On appeal from the Superior Court of New Jersey, Law Division, Hudson County, Docket No. L-4100-07.
NOT FOR PUBLICATION WITHOUT THE APPROVAL OF THE APPELLATE DIVISION
Before Judges Parrillo and Yannotti.
Plaintiff Edgar Marroquin appeals from entry of a directed verdict in favor of defendant Evans Delivery Company, Inc. (Evans), dismissing his complaint seeking to hold Evans vicariously liable for the negligence of Halcor, Inc. (Halcor) and its employee Jose Carvajal. We affirm.
This matter arises out of a forklift accident that occurred on July 6, 2007, on premises leased to Halcor and where Halcor conducts its business activities, including the warehousing and storage of goods. On July 6, plaintiff, who regularly visited Halcor's premises to solicit repair work on vehicles at the facility, was present to perform services on a truck. After completing his work, plaintiff voluntarily assisted Carvajal, who was operating a forklift, unload large wooden beams from a container stored in the yard of Halcor's warehousing facility. During the course of his assistance, one of the beams fell off the forklift and crushed plaintiff's hand.
The owner of the freight in question, Cecco Trading, Inc. a/k/a Timber Holdings (Cecco), had contracted with Evans to transport the lumber from Port Newark to Halcor's facility on Wilson Avenue in Newark. Pursuant to that agreement, Evans delivered the lumber in a sealed container on June 29, 2007, several days before the accident. Halcor, in turn, was paid by Cecco to offload and warehouse the lumber at its facility. Evans's business relationship with Halcor dates back to February 6, 2003, when the two entities executed an Agent Agreement relating to the transportation and delivery of freight.
Plaintiff sued Halcor and Carvajal alleging that Carvajal negligently caused the wooden beam to fall on plaintiff's hand, and that Halcor breached its duty to conduct its warehousing activities, including the movement of merchandise, in a reasonably safe manner and in conformance with the Occupational Safety and Health Administration Act (OSHA). Fourteen months later, plaintiff filed an amended complaint naming Evans as a defendant and alleging that, by virtue of their Agent Agreement, Evans was vicariously liable for Halcor's negligence in failing to oversee and maintain Halcor's premises in a reasonably safe condition and in failing to provide plaintiff a safe workplace under OSHA. Halcor and Carvajal ultimately settled with plaintiff and plaintiff's lawsuit against Evans proceeded to a jury trial, which focused on the relationship among the various parties.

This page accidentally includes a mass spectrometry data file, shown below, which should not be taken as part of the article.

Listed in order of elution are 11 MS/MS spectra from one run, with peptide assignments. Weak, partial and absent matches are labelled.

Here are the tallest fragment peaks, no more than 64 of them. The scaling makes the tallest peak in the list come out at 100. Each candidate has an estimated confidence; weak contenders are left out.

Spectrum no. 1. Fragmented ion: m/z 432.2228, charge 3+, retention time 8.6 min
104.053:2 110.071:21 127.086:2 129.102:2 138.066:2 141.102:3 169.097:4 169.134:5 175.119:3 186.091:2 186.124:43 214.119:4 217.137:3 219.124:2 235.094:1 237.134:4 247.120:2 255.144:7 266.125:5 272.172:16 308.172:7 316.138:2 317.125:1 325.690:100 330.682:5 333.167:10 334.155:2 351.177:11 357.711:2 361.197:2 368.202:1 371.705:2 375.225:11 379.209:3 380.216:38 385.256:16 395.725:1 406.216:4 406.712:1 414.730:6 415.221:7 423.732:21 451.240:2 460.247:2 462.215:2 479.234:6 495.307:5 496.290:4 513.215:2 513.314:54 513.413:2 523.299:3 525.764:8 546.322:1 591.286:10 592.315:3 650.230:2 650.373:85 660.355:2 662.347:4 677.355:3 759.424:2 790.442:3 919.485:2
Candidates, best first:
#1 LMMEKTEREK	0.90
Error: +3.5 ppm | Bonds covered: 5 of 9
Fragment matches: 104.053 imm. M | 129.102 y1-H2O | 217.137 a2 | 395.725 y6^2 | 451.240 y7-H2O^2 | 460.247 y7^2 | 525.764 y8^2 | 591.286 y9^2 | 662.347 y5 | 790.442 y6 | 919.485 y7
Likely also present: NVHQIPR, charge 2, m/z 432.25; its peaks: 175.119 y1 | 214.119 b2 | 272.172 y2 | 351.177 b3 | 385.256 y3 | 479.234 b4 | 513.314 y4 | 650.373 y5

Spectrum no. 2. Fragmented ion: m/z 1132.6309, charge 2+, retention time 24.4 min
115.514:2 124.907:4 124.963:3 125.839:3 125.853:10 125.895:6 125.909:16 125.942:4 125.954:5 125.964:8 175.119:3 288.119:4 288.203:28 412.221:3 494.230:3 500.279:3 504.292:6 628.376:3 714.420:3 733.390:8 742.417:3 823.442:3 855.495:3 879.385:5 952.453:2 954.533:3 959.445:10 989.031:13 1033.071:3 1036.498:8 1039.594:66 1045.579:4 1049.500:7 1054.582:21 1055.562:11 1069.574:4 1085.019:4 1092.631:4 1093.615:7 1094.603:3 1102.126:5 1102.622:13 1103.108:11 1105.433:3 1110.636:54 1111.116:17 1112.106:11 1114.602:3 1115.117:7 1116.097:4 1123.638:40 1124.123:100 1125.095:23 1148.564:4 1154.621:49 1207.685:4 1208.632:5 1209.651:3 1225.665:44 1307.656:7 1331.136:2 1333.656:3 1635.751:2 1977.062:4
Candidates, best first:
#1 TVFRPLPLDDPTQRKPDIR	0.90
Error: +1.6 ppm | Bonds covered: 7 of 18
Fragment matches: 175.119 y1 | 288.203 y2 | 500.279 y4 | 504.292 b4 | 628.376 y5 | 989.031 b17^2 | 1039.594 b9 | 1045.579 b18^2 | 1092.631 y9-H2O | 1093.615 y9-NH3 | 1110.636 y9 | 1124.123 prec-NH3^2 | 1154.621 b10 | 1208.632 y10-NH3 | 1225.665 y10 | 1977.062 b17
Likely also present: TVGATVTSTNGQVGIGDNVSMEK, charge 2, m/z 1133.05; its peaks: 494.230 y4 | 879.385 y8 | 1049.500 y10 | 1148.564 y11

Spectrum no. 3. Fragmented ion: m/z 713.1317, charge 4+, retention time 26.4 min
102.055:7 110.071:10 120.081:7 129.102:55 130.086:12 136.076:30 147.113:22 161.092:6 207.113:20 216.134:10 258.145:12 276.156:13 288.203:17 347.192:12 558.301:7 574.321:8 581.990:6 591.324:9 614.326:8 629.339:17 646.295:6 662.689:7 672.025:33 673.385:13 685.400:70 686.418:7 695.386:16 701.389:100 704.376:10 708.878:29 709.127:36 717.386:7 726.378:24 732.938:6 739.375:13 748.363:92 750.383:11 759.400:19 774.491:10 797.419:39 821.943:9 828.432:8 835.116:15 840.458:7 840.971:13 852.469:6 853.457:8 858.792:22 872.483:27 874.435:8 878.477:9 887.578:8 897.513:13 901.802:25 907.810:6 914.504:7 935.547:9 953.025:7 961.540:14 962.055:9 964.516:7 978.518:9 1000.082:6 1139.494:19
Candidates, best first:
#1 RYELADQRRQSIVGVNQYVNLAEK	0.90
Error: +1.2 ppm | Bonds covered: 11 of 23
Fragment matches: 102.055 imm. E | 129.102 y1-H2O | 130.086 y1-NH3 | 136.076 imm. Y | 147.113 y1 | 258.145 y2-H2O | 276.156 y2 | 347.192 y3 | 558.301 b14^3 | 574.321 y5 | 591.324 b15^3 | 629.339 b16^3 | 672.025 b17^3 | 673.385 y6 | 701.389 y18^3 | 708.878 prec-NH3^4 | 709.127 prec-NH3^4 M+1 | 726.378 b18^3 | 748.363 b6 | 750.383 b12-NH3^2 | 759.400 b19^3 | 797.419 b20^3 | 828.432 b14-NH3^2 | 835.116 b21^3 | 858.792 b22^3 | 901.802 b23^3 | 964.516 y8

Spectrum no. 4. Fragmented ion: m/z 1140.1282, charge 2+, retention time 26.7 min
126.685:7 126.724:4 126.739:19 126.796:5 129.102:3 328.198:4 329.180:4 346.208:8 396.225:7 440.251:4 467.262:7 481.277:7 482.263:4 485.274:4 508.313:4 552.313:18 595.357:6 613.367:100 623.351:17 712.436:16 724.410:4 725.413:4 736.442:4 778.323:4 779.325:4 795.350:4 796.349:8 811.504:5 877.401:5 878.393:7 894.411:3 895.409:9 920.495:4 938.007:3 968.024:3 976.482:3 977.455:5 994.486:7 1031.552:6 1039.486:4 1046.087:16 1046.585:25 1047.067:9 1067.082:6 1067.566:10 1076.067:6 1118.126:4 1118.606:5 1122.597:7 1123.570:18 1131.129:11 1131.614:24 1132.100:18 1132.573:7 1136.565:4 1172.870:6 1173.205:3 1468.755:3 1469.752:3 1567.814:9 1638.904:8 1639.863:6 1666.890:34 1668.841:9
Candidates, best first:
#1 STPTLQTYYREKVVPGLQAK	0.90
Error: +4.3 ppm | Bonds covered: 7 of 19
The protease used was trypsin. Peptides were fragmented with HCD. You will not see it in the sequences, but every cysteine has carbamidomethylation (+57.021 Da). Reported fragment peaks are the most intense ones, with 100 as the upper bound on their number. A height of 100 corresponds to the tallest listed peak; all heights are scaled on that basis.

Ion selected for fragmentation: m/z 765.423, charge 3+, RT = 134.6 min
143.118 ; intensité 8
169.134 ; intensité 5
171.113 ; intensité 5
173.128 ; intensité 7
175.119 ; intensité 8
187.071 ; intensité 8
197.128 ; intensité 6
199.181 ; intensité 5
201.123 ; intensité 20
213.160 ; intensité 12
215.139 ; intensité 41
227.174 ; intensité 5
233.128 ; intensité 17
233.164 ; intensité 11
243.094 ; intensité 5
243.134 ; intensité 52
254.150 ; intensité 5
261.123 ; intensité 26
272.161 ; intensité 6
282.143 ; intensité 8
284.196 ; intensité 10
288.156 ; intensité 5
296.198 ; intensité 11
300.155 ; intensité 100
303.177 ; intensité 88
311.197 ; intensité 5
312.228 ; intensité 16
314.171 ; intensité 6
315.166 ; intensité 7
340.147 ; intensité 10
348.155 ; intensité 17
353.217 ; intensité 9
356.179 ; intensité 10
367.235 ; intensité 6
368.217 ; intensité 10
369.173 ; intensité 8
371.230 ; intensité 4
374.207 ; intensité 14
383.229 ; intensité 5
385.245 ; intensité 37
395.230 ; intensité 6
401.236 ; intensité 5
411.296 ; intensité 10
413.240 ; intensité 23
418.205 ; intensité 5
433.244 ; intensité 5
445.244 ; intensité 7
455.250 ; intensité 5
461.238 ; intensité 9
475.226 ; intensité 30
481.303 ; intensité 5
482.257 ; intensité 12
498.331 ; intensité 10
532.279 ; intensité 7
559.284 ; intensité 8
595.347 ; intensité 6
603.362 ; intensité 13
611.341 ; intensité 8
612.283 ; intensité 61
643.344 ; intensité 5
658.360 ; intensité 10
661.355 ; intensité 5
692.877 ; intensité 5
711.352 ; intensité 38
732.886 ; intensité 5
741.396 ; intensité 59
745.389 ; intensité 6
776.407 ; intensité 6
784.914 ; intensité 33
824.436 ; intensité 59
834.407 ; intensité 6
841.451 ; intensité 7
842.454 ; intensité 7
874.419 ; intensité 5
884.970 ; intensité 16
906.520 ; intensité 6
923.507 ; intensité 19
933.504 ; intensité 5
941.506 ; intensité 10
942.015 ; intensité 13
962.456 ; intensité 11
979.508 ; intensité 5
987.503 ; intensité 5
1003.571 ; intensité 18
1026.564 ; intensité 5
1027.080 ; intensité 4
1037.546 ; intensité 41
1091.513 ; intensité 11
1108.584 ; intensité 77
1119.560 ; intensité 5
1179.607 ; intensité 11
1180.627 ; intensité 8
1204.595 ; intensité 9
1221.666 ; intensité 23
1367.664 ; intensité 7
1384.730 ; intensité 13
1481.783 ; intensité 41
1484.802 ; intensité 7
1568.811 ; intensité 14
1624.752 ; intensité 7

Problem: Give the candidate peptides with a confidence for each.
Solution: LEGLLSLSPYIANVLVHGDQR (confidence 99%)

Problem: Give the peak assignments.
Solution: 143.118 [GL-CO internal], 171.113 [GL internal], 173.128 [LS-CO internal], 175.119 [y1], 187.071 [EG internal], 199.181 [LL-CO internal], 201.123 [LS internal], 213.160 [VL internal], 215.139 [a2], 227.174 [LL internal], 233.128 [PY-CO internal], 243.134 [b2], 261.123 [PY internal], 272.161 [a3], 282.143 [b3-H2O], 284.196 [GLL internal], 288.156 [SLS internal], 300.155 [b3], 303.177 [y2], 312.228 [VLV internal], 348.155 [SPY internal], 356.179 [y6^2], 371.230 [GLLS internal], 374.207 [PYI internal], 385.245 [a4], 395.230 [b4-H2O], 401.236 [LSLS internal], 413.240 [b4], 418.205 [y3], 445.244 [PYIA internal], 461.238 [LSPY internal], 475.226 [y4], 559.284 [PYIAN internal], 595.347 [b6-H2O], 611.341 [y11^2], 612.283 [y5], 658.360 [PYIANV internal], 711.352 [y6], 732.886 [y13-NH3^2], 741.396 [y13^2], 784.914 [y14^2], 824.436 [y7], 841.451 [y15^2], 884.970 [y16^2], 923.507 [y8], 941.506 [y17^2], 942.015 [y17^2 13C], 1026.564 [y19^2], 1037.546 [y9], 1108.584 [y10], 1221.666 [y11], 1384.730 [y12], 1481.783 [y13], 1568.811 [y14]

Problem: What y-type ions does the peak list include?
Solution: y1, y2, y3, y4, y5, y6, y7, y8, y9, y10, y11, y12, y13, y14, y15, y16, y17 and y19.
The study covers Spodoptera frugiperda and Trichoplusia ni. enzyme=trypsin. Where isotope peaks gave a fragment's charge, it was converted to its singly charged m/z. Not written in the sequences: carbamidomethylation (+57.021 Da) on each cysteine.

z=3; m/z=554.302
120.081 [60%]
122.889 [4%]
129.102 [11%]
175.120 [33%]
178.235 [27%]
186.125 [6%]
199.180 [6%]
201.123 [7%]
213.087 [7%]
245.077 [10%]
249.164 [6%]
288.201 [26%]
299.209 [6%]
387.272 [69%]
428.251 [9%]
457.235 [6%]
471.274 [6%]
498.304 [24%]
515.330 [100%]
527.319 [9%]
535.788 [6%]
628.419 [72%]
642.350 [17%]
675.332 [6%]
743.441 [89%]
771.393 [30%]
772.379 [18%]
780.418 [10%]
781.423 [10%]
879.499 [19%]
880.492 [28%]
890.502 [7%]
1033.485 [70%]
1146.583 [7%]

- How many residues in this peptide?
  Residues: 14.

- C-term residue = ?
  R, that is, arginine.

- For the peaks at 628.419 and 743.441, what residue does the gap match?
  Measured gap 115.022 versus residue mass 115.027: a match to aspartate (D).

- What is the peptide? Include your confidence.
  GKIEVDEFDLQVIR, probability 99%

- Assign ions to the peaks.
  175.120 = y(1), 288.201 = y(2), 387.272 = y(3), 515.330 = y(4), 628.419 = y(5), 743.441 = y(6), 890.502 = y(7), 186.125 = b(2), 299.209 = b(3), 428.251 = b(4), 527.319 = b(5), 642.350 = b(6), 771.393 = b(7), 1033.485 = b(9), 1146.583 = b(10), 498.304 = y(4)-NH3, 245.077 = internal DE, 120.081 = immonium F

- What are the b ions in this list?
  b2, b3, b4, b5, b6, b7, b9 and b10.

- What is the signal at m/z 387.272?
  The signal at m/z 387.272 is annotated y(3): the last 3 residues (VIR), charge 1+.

The proofs at trial established that Evans's primary business is the international and domestic transportation of freight. These services are provided pursuant to operating authority and licensing privileges issued by the United States Department of Transportation relating specifically to the transportation of freight and operation of vehicles on highways, and are regulated by the Federal Motor Carrier Safety Administration.
The majority of terminals used by Evans, such as the Halcor facility, are operated under a standard agency agreement, which delegates two essential functions to the agent: (1) solicit customers that need freight shipped (shippers); and (2) recruit independent drivers to deliver the freight to the desired location. Accordingly, Evans's Agent Agreement with Halcor expressly provides that the agent (Halcor) is vested "with authority to represent CARRIER [(Evans)] . . . for the purpose of soliciting, picking up, dispatching and properly documenting all freight that CARRIER may legally and properly transport . . . ." Neither the Agreement nor Evans's licensing privileges addresses the handling, loading, offloading, or storage of freight, only its transportation. By the terms of the Agent Agreement, "[a]ll records or papers of any kind relating to CARRIER'S business and any forms and other materials bearing the name or trademark of CARRIER or any division thereof shall remain the property of CARRIER and shall be surrendered to CARRIER upon demand . . . ." In essence, Halcor serves as Evans's New Jersey sales and recruitment arm. As part of its trucking business, Halcor also provides transportation services for different customers in accordance with Evans's licensure and Agent Agreement, for which Halcor pays Evans a certain percentage of sales.
In addition to its business with Evans, Halcor operates a warehouse facility from which it provides warehousing, distribution, and storage services to its approximately twenty customers. Part of the warehousing operation is the unloading and moving of freight about the premises and the storage thereof, for which Halcor is paid directly by its clients and its employees are solely responsible. Evans has no involvement with Halcor's warehousing operations.*fn1
At the conclusion of plaintiff's case and well into the defense presentation, Evans moved, pursuant to Rule 4:37-2 or Rule 4:40-1, for a directed verdict, which the trial court granted, finding that, as a matter of law, Evans owed no duty to plaintiff. The judge concluded:
The inquiry is whether there is sufficient evidence that's been presented which if all reasonable inferences in favor of the non-moving party are accorded to that evidence would be sufficient to sustain a burden. I believe that the evidence that has been presented, whether that's just the plaintiff's evidence or the defense evidence as well is not sufficient to carry that burden and the motion will be granted.
The existence of a duty is of course a question of law. And . . . the existence of a duty and when a duty is to be found to exist has been spelled out by the Supreme Court in a number of cases including the Carvahalo (phonetic) case [and] the Kelly against Grinnell (phonetic) case . . . . There has to be some duty existing on the part of Evans that was breached and that was owed to [plaintiff] and the ...